New licensing schemes for Ealing’s private landlords
Ealing Council has announced plans to introduce two new property licensing schemes in the new year to help improve standards in the borough’s private rented sector.
This will make it a legal requirement for landlords to obtain a licence to operate certain houses in multiple occupation (HMO) anywhere in Ealing, with licensing extended to all private rented homes in five wards of the borough.
Following a public consultation earlier this year, the new additional and selective licensing schemes will both come into force for a five-year period from 1 January 2017.
A HMO is a house or flat occupied by more than one household (not related or living as a couple) who rent the property and share a kitchen, bathroom or toilet. At the moment only certain larger HMOs in Ealing are covered by the existing mandatory licensing scheme.
The new additional licensing scheme will apply to all HMOs that are two storeys or more and occupied by four or more people but not covered by the mandatory scheme. The scheme will also apply to all HMOs in buildings with mixed commercial and residential use, plus certain so-called section 257 HMOs, which are buildings converted into self-contained flats.
In addition, the new selective licensing will apply to all privately rented homes in Acton Central, East Acton, South Acton, Southall Green and Southall Broadway wards where the council believes this type of licensing will deliver the most benefits to the community.
To obtain a licence for five years, landlords or managing agents will be required to pay a licence fee for each rented property in the designated schemes. The additional licensing fee is £1,100 for each HMO plus £30 for each habitable room and the selective licensing fee is £500.
Applicants who sign up between 1 October and 31 December 2016 may be eligible to receive a 25% early bird discount and save themselves hundreds of pounds, while landlords and letting agents that belong to a London Rental Standard approved accreditation scheme will benefit from a further discount of £75.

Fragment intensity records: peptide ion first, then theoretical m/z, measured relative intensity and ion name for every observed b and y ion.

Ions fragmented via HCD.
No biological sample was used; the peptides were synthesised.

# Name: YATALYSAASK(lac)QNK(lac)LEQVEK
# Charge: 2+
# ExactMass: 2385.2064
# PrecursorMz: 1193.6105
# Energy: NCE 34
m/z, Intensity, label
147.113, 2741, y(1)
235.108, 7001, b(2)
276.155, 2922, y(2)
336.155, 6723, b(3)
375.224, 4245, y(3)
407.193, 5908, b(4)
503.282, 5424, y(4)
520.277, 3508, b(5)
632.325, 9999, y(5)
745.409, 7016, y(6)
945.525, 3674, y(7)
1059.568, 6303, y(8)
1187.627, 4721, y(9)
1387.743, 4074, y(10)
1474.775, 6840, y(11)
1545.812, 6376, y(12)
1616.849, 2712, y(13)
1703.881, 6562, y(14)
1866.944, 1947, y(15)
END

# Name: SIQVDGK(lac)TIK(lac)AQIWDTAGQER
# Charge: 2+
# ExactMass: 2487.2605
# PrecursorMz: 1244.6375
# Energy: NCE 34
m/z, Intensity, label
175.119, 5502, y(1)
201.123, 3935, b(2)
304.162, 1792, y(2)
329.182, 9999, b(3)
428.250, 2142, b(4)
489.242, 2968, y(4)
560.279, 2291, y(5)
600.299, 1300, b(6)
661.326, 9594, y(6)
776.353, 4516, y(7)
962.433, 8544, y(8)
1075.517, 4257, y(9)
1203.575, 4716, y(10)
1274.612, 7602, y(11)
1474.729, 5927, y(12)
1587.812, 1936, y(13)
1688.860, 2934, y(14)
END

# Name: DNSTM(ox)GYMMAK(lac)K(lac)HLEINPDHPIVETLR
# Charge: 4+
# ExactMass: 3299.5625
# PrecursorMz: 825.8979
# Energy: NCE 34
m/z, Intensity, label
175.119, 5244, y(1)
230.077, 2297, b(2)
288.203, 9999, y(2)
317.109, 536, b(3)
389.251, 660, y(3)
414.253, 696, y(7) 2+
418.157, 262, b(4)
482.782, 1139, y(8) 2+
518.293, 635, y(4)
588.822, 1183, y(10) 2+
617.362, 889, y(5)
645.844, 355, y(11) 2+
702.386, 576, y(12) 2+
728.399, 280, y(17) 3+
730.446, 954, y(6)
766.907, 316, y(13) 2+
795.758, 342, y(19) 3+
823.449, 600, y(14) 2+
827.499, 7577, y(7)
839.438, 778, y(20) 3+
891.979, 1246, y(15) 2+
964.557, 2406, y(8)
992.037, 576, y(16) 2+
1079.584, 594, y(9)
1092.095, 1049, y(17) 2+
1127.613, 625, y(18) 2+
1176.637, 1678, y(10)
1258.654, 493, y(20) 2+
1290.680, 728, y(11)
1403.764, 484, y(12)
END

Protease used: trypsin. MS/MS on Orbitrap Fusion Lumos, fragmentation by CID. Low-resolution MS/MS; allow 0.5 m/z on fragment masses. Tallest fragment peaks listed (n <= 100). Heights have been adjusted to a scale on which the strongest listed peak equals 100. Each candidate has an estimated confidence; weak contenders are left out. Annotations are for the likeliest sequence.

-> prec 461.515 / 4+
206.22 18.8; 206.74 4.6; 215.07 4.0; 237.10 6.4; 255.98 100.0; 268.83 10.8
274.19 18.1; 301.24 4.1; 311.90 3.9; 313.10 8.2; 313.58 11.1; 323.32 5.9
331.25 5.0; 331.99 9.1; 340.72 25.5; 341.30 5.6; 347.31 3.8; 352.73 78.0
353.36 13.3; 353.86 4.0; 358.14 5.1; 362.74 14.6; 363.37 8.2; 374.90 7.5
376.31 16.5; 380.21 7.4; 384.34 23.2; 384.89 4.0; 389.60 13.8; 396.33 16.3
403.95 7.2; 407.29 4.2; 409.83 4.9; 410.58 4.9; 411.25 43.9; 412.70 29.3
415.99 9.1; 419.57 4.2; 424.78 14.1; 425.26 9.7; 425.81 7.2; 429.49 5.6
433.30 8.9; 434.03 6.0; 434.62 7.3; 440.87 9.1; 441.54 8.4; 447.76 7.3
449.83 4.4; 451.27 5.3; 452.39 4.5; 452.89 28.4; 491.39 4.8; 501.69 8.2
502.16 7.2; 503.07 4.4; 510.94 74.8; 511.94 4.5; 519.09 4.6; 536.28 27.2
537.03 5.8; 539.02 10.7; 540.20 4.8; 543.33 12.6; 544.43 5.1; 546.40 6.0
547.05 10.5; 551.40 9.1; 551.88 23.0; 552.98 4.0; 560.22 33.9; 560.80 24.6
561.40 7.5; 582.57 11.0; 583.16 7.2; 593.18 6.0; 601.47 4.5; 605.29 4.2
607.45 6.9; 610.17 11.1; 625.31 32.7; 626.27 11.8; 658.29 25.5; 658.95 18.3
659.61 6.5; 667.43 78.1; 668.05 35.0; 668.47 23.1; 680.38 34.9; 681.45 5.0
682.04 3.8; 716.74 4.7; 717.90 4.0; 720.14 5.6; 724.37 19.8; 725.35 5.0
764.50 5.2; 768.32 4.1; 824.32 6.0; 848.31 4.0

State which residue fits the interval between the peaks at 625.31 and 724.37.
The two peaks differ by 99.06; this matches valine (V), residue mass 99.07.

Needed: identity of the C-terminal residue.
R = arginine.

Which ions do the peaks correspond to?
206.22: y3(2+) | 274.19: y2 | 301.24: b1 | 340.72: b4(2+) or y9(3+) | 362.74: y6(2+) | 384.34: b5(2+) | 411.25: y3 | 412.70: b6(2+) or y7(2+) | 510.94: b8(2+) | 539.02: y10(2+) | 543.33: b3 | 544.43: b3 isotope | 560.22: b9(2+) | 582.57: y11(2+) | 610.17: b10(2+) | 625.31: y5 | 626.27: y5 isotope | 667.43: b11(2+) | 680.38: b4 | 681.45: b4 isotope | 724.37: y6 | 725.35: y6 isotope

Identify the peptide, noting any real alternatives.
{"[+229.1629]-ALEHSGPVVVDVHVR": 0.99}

Once the scheme is in force, failure to obtain a licence can result in a criminal prosecution and an unlimited fine.
Ealing is one of the largest boroughs in London with more than 137,000 residential properties. Of these, around 36,000 are rented from private landlords. Census figures for 2011 showed that private renting increased by nearly 70% over ten years from 2001.
Under the new proposals a licensed landlord will also have to comply with several conditions relating to the management and condition of the property, including gas, electrical, fire safety and other facilities provided. A written tenancy agreement would be required and landlords would be expected to take reasonable steps to address any issues of anti-social behaviour caused by the tenants.
Councillor Ranjit Dheer, cabinet member for community services and safety, said:
“The introduction of the additional and selective licensing schemes in Ealing will significantly reduce the number of complaints associated with private rented properties while allowing us to better protect the health, safety and welfare of tenants.
“Underlying our plans to expand our licensing schemes is the serious issue of poorly managed properties which lead to sub-standard living conditions and anti-social behaviour. By providing clear standards under which landlords will operate and tenants will know what to expect, we want to encourage stable, long-term tenancies that will then go on to create sustainable communities.
“All our residents deserve decent, safe homes to live in, and we are determined to drive up standards in the borough’s private rented sector. The new licensing schemes will give us the opportunity to achieve this and robustly tackle unscrupulous landlords.”
The licence term will be up to five years and the schemes will be reviewed annually.
For further information about the property licensing schemes, visit www.londonpropertylicensing.co.uk/ealing. Landlords and letting agents seeking independent expert advice and support can contact London Property Licensing to discuss your requirements.